A bit of background first: The reason glass (in air) reflects light is not that it has a refractive index; it is that its refractive index is different from the refractive index of air. Immerse the glass in a fluid with the same index as the glass, and the glass will not reflect light. In air, a glass plate will reflect a few percent of the light that hits its front surface and another few percent of the light that hits its back surface.
In a typical Michaelson interferometer, air is in the gaps between the glass components (i.e., between the mirrors, beamsplitters, and (if there are any) compensator); so some small fraction of the light is always reflected at each surface.
The purpose of a compensator is to make up for any path length differences in the two paths light travels in the interferometer. If the beamsplitter is a thinly silvered mirror, light reflecting off the silvered surface is deflected but not delayed. Light that passes through the beamsplitter has to go through the glass substrate. Because that substrate has a refractive index higher than air, light is delayed slightly in going through it. If the distance of travel through the substrate is, say, 1 cm and the refractive index of the substrate is 1.5, then the effective length of the portion of the light path through the substrate is 1.5 x 1 cm or 1.5 cm. That is, the length of the transmitted path is effectively increased by 0.5 cm. In order to ensure that both the reflected and transmitted light paths have the same length, a glass plate (a compensator plate) of suitable thickness can be put in the reflected path. Note that a cube beamsplitter does not require a compensator plate because both transmitted and reflected beams traverse the same thickness of glass.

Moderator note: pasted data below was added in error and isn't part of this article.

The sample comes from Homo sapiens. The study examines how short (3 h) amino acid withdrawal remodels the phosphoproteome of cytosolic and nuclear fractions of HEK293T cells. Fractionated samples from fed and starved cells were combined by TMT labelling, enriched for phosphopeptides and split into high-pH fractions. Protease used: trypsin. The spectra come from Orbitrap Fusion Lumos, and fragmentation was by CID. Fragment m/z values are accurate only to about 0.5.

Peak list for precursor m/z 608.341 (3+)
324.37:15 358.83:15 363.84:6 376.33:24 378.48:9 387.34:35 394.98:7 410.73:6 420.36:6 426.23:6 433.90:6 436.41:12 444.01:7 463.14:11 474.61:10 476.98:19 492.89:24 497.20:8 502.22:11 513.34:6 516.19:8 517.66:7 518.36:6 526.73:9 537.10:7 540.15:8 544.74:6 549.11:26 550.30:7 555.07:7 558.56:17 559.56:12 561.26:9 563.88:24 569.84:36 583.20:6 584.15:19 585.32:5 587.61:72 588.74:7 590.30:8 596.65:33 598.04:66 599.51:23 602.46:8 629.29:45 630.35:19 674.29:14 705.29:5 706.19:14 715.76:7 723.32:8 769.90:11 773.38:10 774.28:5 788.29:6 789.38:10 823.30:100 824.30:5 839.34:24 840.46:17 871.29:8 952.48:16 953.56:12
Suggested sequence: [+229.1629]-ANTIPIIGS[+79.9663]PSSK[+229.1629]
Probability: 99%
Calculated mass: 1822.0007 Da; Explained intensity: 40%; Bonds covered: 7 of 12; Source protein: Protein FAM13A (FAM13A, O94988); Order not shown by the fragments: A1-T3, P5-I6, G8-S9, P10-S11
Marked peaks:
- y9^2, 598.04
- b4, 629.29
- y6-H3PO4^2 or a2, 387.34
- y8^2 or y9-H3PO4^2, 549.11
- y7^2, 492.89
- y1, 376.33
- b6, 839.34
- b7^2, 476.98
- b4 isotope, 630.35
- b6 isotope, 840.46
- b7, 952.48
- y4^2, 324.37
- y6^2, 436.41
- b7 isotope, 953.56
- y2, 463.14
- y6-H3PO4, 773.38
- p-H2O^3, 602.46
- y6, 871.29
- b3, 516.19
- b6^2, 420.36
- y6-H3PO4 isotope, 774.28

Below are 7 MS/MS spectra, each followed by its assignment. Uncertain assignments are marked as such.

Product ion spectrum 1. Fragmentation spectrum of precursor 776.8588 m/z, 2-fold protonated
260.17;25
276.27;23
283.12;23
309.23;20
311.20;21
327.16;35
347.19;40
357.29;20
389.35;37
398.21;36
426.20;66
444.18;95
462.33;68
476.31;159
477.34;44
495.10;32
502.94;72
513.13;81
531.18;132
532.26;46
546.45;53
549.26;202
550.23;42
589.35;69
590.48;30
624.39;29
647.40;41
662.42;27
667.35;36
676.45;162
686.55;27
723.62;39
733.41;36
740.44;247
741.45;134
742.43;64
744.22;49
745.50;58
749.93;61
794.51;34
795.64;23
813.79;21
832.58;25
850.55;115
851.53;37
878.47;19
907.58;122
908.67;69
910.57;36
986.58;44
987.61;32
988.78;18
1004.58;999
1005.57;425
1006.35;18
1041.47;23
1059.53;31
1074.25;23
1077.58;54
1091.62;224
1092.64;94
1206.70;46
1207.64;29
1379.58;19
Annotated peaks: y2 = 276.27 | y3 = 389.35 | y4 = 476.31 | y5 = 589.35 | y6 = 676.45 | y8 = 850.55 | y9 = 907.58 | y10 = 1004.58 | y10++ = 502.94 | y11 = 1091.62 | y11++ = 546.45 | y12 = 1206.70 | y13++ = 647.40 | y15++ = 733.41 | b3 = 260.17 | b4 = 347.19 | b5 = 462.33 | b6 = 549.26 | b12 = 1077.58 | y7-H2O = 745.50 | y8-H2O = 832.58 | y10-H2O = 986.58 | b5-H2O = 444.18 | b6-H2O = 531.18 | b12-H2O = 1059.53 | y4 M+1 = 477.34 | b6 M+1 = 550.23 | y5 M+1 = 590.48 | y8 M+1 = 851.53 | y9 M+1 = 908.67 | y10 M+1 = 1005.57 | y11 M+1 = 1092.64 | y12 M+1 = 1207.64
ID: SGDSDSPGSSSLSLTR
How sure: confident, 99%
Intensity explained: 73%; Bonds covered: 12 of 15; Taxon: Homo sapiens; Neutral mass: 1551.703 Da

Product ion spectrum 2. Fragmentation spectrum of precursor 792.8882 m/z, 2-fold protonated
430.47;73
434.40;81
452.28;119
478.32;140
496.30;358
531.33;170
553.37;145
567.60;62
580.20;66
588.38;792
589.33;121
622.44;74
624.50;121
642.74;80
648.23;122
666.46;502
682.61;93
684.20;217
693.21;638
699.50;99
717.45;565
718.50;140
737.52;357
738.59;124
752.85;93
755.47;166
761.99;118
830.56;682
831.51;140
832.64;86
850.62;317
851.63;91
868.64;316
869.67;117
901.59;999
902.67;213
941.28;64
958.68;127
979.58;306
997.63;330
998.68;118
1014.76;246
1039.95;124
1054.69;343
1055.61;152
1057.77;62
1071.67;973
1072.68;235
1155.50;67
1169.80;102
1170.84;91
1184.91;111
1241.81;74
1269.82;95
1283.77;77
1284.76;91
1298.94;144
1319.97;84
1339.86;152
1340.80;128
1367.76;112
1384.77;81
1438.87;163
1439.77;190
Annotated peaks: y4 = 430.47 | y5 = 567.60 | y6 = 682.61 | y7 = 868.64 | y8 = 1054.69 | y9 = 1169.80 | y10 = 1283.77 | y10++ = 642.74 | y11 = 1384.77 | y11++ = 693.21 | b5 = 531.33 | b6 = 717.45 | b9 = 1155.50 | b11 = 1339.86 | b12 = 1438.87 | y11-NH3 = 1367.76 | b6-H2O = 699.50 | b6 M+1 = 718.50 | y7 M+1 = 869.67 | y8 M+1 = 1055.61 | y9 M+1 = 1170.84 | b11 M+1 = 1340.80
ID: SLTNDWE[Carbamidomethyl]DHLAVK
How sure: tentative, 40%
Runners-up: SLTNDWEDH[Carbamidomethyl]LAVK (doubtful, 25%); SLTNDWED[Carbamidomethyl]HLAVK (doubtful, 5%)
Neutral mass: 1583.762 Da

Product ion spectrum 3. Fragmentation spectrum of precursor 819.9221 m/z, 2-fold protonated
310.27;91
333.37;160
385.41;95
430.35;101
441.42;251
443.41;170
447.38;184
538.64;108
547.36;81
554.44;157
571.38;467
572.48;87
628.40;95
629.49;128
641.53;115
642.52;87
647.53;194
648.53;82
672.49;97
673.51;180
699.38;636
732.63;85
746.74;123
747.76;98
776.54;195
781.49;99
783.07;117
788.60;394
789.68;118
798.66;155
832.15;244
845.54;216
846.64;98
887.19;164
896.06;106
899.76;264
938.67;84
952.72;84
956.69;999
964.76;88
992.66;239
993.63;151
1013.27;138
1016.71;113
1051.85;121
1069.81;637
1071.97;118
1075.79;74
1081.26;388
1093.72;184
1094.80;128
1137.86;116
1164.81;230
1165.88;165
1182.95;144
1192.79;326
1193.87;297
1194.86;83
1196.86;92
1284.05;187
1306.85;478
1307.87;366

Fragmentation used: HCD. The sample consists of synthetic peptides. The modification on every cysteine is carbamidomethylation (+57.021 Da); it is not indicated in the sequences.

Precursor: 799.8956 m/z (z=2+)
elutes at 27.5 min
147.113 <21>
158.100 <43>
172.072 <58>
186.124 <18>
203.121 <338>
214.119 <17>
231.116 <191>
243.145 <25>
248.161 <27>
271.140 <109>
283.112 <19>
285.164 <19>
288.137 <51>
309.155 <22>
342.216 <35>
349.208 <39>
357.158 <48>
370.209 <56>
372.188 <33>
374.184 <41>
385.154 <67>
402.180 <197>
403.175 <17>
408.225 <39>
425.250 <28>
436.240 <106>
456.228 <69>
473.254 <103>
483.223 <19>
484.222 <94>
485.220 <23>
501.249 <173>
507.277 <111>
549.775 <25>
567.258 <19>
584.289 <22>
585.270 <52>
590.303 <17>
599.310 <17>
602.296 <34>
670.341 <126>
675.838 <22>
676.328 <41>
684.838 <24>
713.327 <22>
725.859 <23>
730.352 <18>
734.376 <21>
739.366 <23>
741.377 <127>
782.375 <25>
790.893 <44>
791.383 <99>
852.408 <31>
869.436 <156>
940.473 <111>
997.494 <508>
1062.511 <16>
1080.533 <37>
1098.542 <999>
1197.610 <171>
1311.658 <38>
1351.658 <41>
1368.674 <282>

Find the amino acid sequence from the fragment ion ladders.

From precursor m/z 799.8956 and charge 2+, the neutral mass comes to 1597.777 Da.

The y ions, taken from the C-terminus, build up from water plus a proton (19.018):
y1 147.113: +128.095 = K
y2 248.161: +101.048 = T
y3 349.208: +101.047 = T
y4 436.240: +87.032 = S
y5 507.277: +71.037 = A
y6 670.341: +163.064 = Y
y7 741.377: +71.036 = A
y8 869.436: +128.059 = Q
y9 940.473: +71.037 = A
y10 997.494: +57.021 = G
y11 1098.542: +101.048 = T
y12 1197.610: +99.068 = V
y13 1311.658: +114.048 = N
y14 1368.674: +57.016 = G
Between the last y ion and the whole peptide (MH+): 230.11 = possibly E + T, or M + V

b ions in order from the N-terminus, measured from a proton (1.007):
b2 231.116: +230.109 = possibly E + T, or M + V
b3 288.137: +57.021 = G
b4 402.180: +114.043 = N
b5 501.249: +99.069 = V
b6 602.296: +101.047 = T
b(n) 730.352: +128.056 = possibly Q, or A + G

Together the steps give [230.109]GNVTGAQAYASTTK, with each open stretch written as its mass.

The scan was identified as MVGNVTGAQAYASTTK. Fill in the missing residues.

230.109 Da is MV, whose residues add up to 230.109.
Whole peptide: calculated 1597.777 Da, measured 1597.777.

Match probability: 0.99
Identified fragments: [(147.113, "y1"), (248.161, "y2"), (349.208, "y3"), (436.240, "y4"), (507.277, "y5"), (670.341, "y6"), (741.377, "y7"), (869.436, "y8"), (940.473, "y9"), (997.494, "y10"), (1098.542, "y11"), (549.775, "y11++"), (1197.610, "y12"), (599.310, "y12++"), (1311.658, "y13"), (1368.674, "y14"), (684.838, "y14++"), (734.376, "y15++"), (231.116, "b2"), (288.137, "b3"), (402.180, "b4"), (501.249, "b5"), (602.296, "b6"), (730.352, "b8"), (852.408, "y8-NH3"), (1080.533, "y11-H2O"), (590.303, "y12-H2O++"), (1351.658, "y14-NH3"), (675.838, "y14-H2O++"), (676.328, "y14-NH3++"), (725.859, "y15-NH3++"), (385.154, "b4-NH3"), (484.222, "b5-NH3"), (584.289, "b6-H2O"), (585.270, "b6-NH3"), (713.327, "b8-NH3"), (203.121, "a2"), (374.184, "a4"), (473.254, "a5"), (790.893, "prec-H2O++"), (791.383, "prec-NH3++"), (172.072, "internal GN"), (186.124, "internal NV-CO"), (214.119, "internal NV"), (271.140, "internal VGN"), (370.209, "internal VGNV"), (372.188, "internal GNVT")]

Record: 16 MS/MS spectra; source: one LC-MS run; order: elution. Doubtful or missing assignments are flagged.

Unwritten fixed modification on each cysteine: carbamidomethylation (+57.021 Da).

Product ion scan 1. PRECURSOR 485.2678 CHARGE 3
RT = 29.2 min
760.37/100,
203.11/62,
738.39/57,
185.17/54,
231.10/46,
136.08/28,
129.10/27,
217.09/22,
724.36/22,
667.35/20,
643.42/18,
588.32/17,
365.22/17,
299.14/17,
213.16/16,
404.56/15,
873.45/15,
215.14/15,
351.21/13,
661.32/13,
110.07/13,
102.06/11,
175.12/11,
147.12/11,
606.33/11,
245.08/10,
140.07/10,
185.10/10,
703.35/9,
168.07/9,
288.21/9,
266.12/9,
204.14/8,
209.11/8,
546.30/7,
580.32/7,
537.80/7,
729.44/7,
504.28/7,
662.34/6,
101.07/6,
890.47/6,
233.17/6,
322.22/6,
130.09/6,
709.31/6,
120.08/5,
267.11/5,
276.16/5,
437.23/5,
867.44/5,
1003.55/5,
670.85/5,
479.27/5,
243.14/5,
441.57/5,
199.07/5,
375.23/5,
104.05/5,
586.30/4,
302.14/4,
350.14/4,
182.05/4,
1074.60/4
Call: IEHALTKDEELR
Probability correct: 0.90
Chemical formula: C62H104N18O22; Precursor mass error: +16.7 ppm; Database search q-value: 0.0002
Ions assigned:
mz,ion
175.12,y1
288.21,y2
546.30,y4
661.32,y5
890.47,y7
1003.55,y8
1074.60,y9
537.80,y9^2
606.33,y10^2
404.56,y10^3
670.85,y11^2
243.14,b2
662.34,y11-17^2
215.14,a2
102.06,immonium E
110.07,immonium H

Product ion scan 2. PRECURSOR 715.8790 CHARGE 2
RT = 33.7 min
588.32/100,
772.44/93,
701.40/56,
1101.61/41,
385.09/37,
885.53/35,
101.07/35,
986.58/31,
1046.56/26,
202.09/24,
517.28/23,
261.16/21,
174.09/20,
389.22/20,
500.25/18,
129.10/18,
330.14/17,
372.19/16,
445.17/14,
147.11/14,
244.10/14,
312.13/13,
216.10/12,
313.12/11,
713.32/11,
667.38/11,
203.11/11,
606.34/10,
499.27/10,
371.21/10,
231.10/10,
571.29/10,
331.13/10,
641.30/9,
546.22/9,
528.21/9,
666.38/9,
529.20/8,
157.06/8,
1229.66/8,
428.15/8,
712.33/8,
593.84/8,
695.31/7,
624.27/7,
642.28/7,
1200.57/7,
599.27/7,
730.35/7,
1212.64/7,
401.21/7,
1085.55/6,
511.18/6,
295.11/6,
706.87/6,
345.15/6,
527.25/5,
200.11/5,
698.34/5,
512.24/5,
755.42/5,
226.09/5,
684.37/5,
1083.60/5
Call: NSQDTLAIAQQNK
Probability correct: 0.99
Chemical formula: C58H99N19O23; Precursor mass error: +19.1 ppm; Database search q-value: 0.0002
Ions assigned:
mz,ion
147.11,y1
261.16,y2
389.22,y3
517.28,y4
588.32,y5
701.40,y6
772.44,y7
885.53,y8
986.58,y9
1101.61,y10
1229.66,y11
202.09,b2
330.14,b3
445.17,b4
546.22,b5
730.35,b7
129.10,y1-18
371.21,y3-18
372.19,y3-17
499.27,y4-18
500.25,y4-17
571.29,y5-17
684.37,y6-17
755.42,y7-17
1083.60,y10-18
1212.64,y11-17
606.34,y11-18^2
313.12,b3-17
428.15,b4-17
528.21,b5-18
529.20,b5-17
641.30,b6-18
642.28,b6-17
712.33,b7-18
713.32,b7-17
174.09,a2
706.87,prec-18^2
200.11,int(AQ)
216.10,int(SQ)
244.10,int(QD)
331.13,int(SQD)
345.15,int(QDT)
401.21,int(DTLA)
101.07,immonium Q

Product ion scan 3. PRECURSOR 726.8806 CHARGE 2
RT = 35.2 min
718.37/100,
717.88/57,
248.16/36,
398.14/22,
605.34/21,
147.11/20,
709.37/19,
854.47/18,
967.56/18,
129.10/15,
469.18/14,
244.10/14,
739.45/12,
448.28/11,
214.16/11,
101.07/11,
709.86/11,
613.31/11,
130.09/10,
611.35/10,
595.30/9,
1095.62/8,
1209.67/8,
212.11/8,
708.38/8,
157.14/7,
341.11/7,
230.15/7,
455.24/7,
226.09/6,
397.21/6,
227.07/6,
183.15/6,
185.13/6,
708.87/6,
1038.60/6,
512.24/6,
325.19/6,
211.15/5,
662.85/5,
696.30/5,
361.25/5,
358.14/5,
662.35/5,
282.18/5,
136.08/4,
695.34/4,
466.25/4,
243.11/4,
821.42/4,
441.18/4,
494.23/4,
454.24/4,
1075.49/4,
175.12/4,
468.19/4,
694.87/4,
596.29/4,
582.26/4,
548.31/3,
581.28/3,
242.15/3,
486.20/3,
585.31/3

Losing a little bit of light is usually not a problem. If the two beams must have precisely the same intensity, a variable attenuator in one beam can easily balance the intensities. And, it is common to use antireflection coatings on the glass surfaces to minimize losses and stray reflections.
Typically the reflection from an uncoated glass plate is a few percent: nowhere near the ~50% reflectivity desired in a typical interferometer. It is possible to use a carefully designed dielectric coating to obtain 50% reflectivity, though, at a fixed angle, so it is possible to make an interferometer without any silver (or aluminum, etc) coatings. If fringe contrast is not important, &/or if there is plenty of light power available, then it's entirely possible to make an interferometer using just a glass plate as a beamsplitter.